Morning Readings














Ned Bigelow reads from the Morning Readings. Click on the image to play the video
The following are selections from Eliot Putnam's morning assembly readings:

A Tall Gentleman

An English nobleman was coming to visit a Scottish home.

The master of the household, sending a servant to meet him, sought for some description by which the visitor might easily be recognized.

“When the train comes in," he said at last to the servant, “you will see a TALL GENTLEMAN HELPING SOMEBODY.”

That, in parable, is the Christian ideal.

Over these sixty generations one Figure has towered, from the fascination and dominance of whose personality mankind never can escape.

Height and helpfulness in him were perfectly combined.

And the world has come to recognize his spirit, living again on earth, whenever there appears spiritual attitude blending with lowly service – a tall gentleman, helping somebody.

By Harry Emerson Fosdick

The Cadet Prayer

O God, our Father, Thou Searcher of Men’s hearts, help us to draw near to Thee in sincerity and truth.

May our religion be filled with gladness and may our worship of Thee be natural.

Strengthen and increase our admiration for honest dealing and clean thinking, and suffer not our hatred of hypocrisy and pretense ever to diminish.

Encourage us in our endeavor to live above the common level of life.

Make us to choose the harder right instead of the easier wrong, and never be content with a half truth when the whole can be won.

Endow us with courage that is born of loyalty to all that is noble and worthy, that scorns to compromise with vice and injustice and knows no fear when truth and right are in jeopardy.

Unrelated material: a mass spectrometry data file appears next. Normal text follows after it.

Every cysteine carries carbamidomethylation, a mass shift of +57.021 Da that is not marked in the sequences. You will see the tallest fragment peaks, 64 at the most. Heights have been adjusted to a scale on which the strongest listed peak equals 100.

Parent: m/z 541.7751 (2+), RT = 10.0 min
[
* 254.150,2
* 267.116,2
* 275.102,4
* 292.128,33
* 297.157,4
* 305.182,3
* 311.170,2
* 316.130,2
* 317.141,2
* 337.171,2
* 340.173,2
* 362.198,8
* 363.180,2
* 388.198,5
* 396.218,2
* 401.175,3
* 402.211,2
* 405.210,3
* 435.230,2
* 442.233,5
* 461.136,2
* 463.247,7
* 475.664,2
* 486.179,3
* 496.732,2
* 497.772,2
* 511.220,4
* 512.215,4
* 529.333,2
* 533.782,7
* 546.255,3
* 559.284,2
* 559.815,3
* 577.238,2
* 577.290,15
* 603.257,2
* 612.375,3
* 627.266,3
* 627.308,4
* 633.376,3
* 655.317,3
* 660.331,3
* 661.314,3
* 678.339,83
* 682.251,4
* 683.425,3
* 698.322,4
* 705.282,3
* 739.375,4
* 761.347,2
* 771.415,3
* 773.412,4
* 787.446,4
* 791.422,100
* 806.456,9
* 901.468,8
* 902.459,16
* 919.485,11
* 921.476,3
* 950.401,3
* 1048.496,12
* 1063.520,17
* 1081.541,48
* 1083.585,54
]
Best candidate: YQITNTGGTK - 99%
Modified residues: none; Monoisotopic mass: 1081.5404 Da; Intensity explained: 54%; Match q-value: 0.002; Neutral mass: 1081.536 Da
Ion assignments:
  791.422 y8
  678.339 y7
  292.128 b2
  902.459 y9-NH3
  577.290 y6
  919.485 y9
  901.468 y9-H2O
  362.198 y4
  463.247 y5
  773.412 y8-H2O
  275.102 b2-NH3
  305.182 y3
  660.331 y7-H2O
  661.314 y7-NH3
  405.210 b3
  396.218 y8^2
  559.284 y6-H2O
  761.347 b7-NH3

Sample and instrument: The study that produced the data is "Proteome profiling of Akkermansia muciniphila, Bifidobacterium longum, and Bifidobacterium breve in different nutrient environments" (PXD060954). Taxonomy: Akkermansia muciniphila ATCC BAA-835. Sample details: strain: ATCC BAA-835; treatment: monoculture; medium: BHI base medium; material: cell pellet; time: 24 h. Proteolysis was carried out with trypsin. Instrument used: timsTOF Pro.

Guard us against flippancy and irreverence in the sacred things of life.

Grant us new ties of friendship and new opportunities of service.

Kindle our hearts in fellowship with those of a cheerful countenance, and soften our hearts with sympathy for those who sorrow and suffer.

Help us to maintain the honor of the Corps untarnished and unsullied and to show forth in our lives the ideals of West Point in doing our duty to Thee and our Country.

All of which we ask in the name of the Great Friend and Master of men.



A Gentleman

A gentleman is a man who is clean inside and outside,

who never looks up to the rich or down to the poor,

who can lose without whimpering,

who can win without bragging,

who is considerate of all women,

children and old people – or those who are weaker

or less fortunate than he is;

a man who is too brave to lie,

too generous to cheat;

whose pride will not let him loaf,

and who insists on doing his share of work

in any capacity.

A man who thinks of his neighbor before himself,

and asks only to share equally with all men

the blessings that God has showered upon us.

Author Unknown

Give thy thoughts no tongue,
Nor any unproportion’d thought his act.
Be though familiar, but by no means vulgar.
The friends thou hast, and their adoption tried,
Grapple them to thy soul with hoops of steel;